Salford Council also helped developers by declaring certain areas `low' or `mid value' where no fees at all had to be paid. This new policy was brought in last summer without any publicised consultation with the community, only `stakeholders' (see here)
Since March 2015 and up until June 2016**, using the same estimations, developers have avoided and evaded a further £23,273,225 in planning fees and obligations, making a staggering total of £42,548,778 lost to the city over just two years...
...And this doesn't include payments from the whole of the development of Chapel Street and New Bailey, which are kept completely secret by the Council and English Cities Fund (ECf) (see here). The Salford Star is currently challenging this secrecy via the Information Commissioner.
The Council would argue that it has `clawback' arrangements in place for the rest of Salford, so that, should developers make bigger profits than originally declared, they will pay something back to the city – but there's no sign of that as yet, despite many developers declaring that the first phases of their schemes have already sold out.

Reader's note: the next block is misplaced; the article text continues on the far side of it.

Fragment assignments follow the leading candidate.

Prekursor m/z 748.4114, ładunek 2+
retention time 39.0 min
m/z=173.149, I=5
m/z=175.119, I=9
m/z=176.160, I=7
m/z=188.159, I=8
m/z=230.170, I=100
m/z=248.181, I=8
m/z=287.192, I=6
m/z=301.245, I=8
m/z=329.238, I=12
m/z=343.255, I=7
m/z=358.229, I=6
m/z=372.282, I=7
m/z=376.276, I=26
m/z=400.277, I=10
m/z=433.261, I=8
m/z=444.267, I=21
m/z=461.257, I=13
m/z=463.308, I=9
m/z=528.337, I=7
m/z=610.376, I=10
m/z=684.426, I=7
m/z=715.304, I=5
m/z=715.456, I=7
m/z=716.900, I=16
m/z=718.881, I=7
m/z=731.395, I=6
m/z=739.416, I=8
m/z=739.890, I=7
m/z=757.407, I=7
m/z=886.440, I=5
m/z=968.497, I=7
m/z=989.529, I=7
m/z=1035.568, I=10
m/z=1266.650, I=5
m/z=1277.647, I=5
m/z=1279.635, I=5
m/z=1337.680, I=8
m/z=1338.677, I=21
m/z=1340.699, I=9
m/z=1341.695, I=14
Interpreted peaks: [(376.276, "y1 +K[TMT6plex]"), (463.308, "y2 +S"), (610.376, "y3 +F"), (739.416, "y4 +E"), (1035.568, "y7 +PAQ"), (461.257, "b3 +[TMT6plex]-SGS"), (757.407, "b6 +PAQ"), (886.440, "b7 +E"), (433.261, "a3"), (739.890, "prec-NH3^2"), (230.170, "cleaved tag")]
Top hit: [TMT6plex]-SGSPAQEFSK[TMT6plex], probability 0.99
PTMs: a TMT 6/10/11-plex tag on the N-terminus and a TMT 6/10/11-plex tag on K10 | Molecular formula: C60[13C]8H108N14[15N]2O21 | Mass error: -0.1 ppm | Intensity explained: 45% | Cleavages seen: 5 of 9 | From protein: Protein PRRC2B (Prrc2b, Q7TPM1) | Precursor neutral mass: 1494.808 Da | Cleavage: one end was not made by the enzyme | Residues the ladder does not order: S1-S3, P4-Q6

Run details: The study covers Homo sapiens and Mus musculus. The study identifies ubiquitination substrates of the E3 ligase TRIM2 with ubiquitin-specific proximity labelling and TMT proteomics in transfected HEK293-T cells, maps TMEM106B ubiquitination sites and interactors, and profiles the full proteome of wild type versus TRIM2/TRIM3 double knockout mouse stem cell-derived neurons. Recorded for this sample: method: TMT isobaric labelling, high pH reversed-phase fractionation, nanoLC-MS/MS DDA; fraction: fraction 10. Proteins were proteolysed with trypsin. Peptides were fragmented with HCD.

Meanwhile, despite the Council bringing in a `kiddie bedroom tax' for developers, who were supposed to pay for extra school places if they built family housing, it was revealed in February that just £17,000 had been collected for this purpose (see here).
£42million, while it can only be used on `capital' projects and not frontline services, still buys a lot of school expansion, community resource centres, homeless shelters, recreation grounds and more. The very things that help alleviate poverty and deprivation. Instead, a lot of so-called section 106 money that's been collected is usually earmarked for posh riverside walkways and bridges.